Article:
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Figure 3.
Effects of steroid dose on survival.

The relationship between the dose of steroids administered in the first 24 hours after enrollment in a sepsis trial and relative survival benefit (black circle) is presented. There is a linear relationship (that is, the relative survival benefit decreases with high-dose steroids but increases with lower doses) ( = 0.02). One study (white circle) was overly influential in our regression analysis, was a statistical outlier ( = 0.001) compared with the other trials, and was therefore excluded (35). This study was performed a decade before all of the other trials, included children, and had a high percentage of patients with meningitis.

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In the studies published before 1989, the mean control group mortality rate was lower than that in the studies published after 1997 (34% vs. 57%; P = 0.06) (Table 3). However, the linear relationship between control group mortality rate and the survival effect of steroids in the individual trials was not statistically significant (P > 0.2).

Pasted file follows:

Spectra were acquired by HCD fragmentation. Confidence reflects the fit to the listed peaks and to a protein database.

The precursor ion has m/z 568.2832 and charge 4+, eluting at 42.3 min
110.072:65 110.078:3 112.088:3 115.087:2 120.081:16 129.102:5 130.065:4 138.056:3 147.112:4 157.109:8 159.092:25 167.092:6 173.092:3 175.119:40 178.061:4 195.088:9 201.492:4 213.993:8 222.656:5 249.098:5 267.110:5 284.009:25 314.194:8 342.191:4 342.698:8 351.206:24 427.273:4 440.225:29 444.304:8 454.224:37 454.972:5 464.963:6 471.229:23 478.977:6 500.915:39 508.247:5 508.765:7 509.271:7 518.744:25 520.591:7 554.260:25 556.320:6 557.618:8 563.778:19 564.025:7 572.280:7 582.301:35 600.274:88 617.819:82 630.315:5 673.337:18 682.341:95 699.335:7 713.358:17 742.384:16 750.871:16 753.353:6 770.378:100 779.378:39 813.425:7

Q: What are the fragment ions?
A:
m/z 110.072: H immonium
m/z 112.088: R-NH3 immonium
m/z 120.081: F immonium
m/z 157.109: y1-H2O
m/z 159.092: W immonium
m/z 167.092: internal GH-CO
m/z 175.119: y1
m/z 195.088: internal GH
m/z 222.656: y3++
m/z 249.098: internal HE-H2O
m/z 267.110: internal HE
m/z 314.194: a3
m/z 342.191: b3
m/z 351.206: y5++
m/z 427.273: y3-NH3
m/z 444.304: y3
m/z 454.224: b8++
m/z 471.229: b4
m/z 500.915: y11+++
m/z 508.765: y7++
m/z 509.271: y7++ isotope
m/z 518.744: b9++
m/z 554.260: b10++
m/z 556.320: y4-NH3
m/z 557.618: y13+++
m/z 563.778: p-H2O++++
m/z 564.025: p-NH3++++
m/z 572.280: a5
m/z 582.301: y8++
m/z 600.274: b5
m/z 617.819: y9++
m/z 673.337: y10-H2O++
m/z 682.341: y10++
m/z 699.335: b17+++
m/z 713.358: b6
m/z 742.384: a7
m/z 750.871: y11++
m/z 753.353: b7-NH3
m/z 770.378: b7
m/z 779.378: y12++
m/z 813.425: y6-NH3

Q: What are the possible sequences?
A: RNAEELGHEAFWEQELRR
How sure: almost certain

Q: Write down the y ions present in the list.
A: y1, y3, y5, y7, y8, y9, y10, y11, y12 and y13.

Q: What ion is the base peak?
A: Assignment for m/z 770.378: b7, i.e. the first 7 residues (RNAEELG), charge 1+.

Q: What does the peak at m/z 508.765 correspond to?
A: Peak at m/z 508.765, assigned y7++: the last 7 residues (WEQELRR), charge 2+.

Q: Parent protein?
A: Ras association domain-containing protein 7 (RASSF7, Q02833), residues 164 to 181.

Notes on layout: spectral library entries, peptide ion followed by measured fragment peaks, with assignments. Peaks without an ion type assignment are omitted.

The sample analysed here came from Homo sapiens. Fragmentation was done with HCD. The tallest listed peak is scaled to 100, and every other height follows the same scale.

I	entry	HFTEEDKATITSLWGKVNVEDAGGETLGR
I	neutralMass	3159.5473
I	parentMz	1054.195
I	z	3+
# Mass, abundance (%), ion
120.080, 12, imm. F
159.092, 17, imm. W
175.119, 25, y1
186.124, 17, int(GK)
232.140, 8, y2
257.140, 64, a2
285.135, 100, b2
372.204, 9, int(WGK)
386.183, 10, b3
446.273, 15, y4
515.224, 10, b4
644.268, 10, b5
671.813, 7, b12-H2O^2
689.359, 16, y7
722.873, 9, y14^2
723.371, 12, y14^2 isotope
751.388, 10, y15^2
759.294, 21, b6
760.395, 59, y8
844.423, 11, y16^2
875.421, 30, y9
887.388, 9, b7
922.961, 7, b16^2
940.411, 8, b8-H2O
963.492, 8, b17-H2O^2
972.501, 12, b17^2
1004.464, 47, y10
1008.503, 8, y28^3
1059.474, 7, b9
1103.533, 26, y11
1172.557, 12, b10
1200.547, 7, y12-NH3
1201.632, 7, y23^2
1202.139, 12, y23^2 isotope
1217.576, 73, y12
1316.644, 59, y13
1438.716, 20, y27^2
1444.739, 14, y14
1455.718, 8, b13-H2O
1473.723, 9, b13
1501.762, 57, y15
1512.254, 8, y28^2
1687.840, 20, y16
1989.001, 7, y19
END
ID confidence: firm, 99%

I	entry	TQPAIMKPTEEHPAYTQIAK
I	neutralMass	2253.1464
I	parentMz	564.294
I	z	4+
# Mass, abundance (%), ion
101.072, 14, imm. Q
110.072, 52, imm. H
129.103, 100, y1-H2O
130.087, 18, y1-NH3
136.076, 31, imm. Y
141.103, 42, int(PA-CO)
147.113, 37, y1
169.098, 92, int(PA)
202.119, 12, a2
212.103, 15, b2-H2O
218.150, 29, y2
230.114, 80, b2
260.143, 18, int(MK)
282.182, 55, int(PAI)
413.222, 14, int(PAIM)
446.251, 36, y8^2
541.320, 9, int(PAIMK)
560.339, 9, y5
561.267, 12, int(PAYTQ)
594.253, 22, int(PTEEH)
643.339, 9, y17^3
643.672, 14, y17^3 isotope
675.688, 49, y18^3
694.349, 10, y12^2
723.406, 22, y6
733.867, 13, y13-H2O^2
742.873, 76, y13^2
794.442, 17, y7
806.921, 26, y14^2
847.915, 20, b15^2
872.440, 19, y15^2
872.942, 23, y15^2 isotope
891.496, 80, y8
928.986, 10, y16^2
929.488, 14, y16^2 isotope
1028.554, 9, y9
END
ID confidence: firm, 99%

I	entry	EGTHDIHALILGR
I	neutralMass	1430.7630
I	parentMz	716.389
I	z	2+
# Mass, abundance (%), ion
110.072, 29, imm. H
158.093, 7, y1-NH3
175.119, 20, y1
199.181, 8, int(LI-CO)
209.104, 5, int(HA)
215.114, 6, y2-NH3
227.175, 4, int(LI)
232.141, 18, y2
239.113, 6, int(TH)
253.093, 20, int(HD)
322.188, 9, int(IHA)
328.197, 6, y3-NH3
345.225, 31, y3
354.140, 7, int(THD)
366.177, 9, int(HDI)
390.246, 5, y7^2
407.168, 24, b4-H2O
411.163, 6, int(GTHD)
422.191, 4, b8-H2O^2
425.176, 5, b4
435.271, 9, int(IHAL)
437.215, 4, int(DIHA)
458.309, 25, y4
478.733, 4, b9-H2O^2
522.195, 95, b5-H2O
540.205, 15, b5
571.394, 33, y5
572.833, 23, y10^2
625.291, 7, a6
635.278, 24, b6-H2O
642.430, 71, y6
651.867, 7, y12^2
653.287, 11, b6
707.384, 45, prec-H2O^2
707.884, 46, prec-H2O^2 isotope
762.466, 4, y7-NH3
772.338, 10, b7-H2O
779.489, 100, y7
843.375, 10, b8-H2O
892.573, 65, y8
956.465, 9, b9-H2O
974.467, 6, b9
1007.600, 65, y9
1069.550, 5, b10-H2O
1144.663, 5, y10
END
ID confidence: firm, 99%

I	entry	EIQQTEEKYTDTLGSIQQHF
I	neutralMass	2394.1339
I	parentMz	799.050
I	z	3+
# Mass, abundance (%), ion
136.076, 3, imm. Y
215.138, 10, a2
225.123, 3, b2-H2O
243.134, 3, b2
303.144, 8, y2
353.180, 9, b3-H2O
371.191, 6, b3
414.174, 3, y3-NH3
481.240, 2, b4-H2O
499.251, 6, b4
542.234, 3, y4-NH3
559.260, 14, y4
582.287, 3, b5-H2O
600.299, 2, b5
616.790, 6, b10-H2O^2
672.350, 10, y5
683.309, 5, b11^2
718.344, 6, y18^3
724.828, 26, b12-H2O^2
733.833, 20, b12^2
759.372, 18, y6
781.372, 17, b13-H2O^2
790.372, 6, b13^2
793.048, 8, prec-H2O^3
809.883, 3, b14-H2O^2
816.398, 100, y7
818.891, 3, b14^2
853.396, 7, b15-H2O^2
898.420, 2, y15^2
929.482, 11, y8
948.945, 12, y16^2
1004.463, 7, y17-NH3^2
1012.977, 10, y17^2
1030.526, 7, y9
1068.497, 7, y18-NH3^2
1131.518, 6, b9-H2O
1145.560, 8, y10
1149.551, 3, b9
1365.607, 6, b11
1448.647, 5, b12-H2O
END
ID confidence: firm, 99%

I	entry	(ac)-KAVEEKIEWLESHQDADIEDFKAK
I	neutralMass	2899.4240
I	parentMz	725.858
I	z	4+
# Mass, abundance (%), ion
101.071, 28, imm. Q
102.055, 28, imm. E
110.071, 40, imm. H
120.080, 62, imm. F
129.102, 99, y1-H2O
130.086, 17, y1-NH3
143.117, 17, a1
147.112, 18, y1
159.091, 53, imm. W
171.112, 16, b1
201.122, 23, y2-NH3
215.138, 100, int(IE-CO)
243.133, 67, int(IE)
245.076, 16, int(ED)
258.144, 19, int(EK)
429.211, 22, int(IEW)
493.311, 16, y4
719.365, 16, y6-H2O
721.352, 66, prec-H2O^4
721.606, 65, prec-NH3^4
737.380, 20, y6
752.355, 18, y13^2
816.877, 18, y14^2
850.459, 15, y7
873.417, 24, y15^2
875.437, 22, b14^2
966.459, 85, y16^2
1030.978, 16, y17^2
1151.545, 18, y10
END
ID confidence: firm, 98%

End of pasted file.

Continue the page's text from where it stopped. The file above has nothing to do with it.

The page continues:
Table Jump PlaceholderTable 3.  Effect of Physiologic Dose Steroids on Mortality and Shock Reversal Based on Responses to Corticotropin Stimulation Testing
Effects of Steroids on Vasopressor Requirements

Trials performed after 1997 reported a consistent effect of glucocorticoids on shock reversal (I2= 0%; P > 0.2) (3033)(Figure 4). Discontinuation of vasopressor therapy statistically significantly improved with the administration of steroids in 3 of the 4 studies. Only 2 of the 8 studies published before 1989 reported the effects of steroids on discontinuation of vasopressor therapy. These studies (1819) demonstrated opposite effects of high-dose steroids on shock reversal (P > 0.2 for both).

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Figure 4.
Effects of steroids on shock reversal.

The relative benefit (95% CI) and the hazard ratio (with 95% CI) of shock reversal for the sepsis trials published after 1997 are presented. Of note, in 3 of the 4 studies, the discontinuation of vasopressor therapy with steroid treatment statistically significantly improved. In the fourth trial, the effect of steroid therapy on vasopressor discontinuation was similar to the effect in the other trials (I2 = 0%;  > 0.2).